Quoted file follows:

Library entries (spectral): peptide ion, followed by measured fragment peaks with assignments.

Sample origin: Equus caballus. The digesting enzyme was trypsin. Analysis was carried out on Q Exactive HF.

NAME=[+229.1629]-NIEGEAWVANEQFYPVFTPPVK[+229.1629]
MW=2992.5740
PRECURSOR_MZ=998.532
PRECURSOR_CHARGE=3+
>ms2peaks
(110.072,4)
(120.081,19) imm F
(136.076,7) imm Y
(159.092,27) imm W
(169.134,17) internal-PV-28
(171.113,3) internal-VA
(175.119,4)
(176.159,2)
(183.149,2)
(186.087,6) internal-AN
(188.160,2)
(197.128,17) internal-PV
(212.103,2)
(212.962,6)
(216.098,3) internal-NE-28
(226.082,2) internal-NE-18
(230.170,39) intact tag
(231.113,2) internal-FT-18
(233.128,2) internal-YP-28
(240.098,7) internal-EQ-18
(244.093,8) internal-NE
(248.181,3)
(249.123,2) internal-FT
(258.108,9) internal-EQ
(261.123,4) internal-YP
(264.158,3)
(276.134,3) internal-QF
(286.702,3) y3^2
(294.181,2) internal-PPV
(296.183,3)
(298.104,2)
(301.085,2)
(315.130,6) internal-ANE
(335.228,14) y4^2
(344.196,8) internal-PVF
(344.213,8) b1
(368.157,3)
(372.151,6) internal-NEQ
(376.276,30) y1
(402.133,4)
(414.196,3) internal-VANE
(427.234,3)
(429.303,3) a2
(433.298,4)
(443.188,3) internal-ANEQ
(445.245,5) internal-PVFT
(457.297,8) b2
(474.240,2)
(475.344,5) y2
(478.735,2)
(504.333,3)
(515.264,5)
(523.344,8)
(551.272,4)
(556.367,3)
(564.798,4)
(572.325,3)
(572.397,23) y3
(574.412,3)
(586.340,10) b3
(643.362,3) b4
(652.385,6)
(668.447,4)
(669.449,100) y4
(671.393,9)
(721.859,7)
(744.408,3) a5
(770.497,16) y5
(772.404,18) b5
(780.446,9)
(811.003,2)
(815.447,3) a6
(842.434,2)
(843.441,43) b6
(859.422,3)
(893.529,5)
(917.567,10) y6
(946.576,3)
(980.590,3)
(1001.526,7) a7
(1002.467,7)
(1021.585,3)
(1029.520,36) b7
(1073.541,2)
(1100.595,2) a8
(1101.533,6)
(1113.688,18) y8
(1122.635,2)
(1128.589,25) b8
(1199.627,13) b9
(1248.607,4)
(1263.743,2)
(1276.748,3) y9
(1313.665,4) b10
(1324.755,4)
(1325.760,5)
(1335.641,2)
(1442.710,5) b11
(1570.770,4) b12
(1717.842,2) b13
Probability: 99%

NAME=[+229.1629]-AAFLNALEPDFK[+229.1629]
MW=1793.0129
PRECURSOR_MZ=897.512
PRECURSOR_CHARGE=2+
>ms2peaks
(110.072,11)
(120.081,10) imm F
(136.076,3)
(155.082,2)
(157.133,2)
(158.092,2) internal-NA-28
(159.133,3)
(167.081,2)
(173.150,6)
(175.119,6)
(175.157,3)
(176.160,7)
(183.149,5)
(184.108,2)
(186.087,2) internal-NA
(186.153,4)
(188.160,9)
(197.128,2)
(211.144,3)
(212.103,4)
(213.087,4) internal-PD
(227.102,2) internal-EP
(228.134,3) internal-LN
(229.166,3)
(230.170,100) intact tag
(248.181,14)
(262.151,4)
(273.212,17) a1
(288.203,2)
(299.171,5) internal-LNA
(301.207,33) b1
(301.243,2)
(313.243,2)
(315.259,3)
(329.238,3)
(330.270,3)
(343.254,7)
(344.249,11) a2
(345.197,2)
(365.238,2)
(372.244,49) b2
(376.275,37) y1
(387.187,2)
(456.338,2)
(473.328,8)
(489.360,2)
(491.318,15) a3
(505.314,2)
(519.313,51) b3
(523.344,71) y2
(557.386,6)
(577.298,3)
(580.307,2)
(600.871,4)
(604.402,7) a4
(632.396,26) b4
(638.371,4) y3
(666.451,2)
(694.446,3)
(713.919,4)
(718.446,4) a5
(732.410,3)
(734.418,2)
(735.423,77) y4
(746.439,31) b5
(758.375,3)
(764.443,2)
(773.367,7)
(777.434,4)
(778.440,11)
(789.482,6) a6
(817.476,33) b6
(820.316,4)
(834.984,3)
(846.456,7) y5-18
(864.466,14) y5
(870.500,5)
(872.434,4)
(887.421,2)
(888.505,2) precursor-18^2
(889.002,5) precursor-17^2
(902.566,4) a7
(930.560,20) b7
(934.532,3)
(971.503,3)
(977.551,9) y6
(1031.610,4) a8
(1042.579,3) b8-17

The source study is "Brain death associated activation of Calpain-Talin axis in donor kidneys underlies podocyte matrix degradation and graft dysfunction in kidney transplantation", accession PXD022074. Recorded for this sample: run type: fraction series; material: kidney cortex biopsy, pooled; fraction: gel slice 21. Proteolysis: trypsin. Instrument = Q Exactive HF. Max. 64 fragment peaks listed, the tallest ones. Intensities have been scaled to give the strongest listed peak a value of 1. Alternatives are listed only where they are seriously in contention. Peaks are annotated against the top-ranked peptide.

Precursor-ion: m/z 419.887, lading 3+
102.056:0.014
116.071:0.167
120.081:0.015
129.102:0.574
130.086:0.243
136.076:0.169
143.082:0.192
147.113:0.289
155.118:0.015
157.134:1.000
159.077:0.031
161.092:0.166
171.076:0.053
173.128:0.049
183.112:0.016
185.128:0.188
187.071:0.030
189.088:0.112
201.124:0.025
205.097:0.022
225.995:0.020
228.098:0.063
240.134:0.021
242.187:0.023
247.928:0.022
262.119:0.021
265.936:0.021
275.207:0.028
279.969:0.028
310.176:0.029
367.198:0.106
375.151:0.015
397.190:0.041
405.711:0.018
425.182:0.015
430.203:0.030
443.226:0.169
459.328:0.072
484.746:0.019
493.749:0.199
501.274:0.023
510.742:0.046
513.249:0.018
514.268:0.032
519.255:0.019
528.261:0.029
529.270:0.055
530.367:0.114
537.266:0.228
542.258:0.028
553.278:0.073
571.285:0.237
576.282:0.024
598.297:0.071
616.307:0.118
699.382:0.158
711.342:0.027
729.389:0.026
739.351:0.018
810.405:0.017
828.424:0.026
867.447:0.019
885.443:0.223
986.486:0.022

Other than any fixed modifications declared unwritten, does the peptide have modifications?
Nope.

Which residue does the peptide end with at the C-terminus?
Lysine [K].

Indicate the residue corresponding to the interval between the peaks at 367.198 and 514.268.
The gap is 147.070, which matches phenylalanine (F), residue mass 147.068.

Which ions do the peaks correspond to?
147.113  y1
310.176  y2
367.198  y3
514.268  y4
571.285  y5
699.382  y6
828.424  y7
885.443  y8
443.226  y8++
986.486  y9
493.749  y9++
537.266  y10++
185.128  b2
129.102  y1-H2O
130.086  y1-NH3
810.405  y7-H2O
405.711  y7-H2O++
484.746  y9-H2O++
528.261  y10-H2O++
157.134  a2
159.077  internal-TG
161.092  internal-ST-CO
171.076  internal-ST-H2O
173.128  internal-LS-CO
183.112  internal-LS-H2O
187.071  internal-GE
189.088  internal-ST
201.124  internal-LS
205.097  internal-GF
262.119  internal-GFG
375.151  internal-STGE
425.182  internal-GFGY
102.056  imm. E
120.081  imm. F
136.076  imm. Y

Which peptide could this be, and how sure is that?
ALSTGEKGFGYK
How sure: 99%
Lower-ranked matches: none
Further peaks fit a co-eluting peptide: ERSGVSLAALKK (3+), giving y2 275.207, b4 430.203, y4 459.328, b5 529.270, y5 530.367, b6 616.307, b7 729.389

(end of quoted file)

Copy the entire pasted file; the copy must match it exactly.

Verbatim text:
Library entries (spectral): peptide ion, followed by measured fragment peaks with assignments.

Sample origin: Equus caballus. The digesting enzyme was trypsin. Analysis was carried out on Q Exactive HF.

NAME=[+229.1629]-NIEGEAWVANEQFYPVFTPPVK[+229.1629]
MW=2992.5740
PRECURSOR_MZ=998.532
PRECURSOR_CHARGE=3+
>ms2peaks
(110.072,4)
(120.081,19) imm F
(136.076,7) imm Y
(159.092,27) imm W
(169.134,17) internal-PV-28
(171.113,3) internal-VA
(175.119,4)
(176.159,2)
(183.149,2)
(186.087,6) internal-AN
(188.160,2)
(197.128,17) internal-PV
(212.103,2)
(212.962,6)
(216.098,3) internal-NE-28
(226.082,2) internal-NE-18
(230.170,39) intact tag
(231.113,2) internal-FT-18
(233.128,2) internal-YP-28
(240.098,7) internal-EQ-18
(244.093,8) internal-NE
(248.181,3)
(249.123,2) internal-FT
(258.108,9) internal-EQ
(261.123,4) internal-YP
(264.158,3)
(276.134,3) internal-QF
(286.702,3) y3^2
(294.181,2) internal-PPV
(296.183,3)
(298.104,2)
(301.085,2)
(315.130,6) internal-ANE
(335.228,14) y4^2
(344.196,8) internal-PVF
(344.213,8) b1
(368.157,3)
(372.151,6) internal-NEQ
(376.276,30) y1
(402.133,4)
(414.196,3) internal-VANE
(427.234,3)
(429.303,3) a2
(433.298,4)
(443.188,3) internal-ANEQ
(445.245,5) internal-PVFT
(457.297,8) b2
(474.240,2)
(475.344,5) y2
(478.735,2)
(504.333,3)
(515.264,5)
(523.344,8)
(551.272,4)
(556.367,3)
(564.798,4)
(572.325,3)
(572.397,23) y3
(574.412,3)
(586.340,10) b3
(643.362,3) b4
(652.385,6)
(668.447,4)
(669.449,100) y4
(671.393,9)
(721.859,7)
(744.408,3) a5
(770.497,16) y5
(772.404,18) b5
(780.446,9)
(811.003,2)
(815.447,3) a6
(842.434,2)
(843.441,43) b6
(859.422,3)
(893.529,5)
(917.567,10) y6
(946.576,3)
(980.590,3)
(1001.526,7) a7
(1002.467,7)
(1021.585,3)
(1029.520,36) b7
(1073.541,2)
(1100.595,2) a8
(1101.533,6)
(1113.688,18) y8
(1122.635,2)
(1128.589,25) b8
(1199.627,13) b9
(1248.607,4)
(1263.743,2)
(1276.748,3) y9
(1313.665,4) b10
(1324.755,4)
(1325.760,5)
(1335.641,2)
(1442.710,5) b11
(1570.770,4) b12
(1717.842,2) b13
Probability: 99%

NAME=[+229.1629]-AAFLNALEPDFK[+229.1629]
MW=1793.0129
PRECURSOR_MZ=897.512
PRECURSOR_CHARGE=2+
>ms2peaks
(110.072,11)
(120.081,10) imm F
(136.076,3)
(155.082,2)
(157.133,2)
(158.092,2) internal-NA-28
(159.133,3)
(167.081,2)
(173.150,6)
(175.119,6)
(175.157,3)
(176.160,7)
(183.149,5)
(184.108,2)
(186.087,2) internal-NA
(186.153,4)
(188.160,9)
(197.128,2)
(211.144,3)
(212.103,4)
(213.087,4) internal-PD
(227.102,2) internal-EP
(228.134,3) internal-LN
(229.166,3)
(230.170,100) intact tag
(248.181,14)
(262.151,4)
(273.212,17) a1
(288.203,2)
(299.171,5) internal-LNA
(301.207,33) b1
(301.243,2)
(313.243,2)
(315.259,3)
(329.238,3)
(330.270,3)
(343.254,7)
(344.249,11) a2
(345.197,2)
(365.238,2)
(372.244,49) b2
(376.275,37) y1
(387.187,2)
(456.338,2)
(473.328,8)
(489.360,2)
(491.318,15) a3
(505.314,2)
(519.313,51) b3
(523.344,71) y2
(557.386,6)
(577.298,3)
(580.307,2)
(600.871,4)
(604.402,7) a4
(632.396,26) b4
(638.371,4) y3
(666.451,2)
(694.446,3)
(713.919,4)
(718.446,4) a5
(732.410,3)
(734.418,2)
(735.423,77) y4
(746.439,31) b5
(758.375,3)
(764.443,2)
(773.367,7)
(777.434,4)
(778.440,11)
(789.482,6) a6
(817.476,33) b6
(820.316,4)
(834.984,3)
(846.456,7) y5-18
(864.466,14) y5
(870.500,5)
(872.434,4)
(887.421,2)
(888.505,2) precursor-18^2
(889.002,5) precursor-17^2
(902.566,4) a7
(930.560,20) b7
(934.532,3)
(971.503,3)
(977.551,9) y6
(1031.610,4) a8
(1042.579,3) b8-17

The source study is "Brain death associated activation of Calpain-Talin axis in donor kidneys underlies podocyte matrix degradation and graft dysfunction in kidney transplantation", accession PXD022074. Recorded for this sample: run type: fraction series; material: kidney cortex biopsy, pooled; fraction: gel slice 21. Proteolysis: trypsin. Instrument = Q Exactive HF. Max. 64 fragment peaks listed, the tallest ones. Intensities have been scaled to give the strongest listed peak a value of 1. Alternatives are listed only where they are seriously in contention. Peaks are annotated against the top-ranked peptide.

Precursor-ion: m/z 419.887, lading 3+
102.056:0.014
116.071:0.167
120.081:0.015
129.102:0.574
130.086:0.243
136.076:0.169
143.082:0.192
147.113:0.289
155.118:0.015
157.134:1.000
159.077:0.031
161.092:0.166
171.076:0.053
173.128:0.049
183.112:0.016
185.128:0.188
187.071:0.030
189.088:0.112
201.124:0.025
205.097:0.022
225.995:0.020
228.098:0.063
240.134:0.021
242.187:0.023
247.928:0.022
262.119:0.021
265.936:0.021
275.207:0.028
279.969:0.028
310.176:0.029
367.198:0.106
375.151:0.015
397.190:0.041
405.711:0.018
425.182:0.015
430.203:0.030
443.226:0.169
459.328:0.072
484.746:0.019
493.749:0.199
501.274:0.023
510.742:0.046
513.249:0.018
514.268:0.032
519.255:0.019
528.261:0.029
529.270:0.055
530.367:0.114
537.266:0.228
542.258:0.028
553.278:0.073
571.285:0.237
576.282:0.024
598.297:0.071
616.307:0.118
699.382:0.158
711.342:0.027
729.389:0.026
739.351:0.018
810.405:0.017
828.424:0.026
867.447:0.019
885.443:0.223
986.486:0.022

Other than any fixed modifications declared unwritten, does the peptide have modifications?
Nope.

Which residue does the peptide end with at the C-terminus?
Lysine [K].

Indicate the residue corresponding to the interval between the peaks at 367.198 and 514.268.
The gap is 147.070, which matches phenylalanine (F), residue mass 147.068.

Which ions do the peaks correspond to?
147.113  y1
310.176  y2
367.198  y3
514.268  y4
571.285  y5
699.382  y6
828.424  y7
885.443  y8
443.226  y8++
986.486  y9
493.749  y9++
537.266  y10++
185.128  b2
129.102  y1-H2O
130.086  y1-NH3
810.405  y7-H2O
405.711  y7-H2O++
484.746  y9-H2O++
528.261  y10-H2O++
157.134  a2
159.077  internal-TG
161.092  internal-ST-CO
171.076  internal-ST-H2O
173.128  internal-LS-CO
183.112  internal-LS-H2O
187.071  internal-GE
189.088  internal-ST
201.124  internal-LS
205.097  internal-GF
262.119  internal-GFG
375.151  internal-STGE
425.182  internal-GFGY
102.056  imm. E
120.081  imm. F
136.076  imm. Y

Which peptide could this be, and how sure is that?
ALSTGEKGFGYK
How sure: 99%
Lower-ranked matches: none
Further peaks fit a co-eluting peptide: ERSGVSLAALKK (3+), giving y2 275.207, b4 430.203, y4 459.328, b5 529.270, y5 530.367, b6 616.307, b7 729.389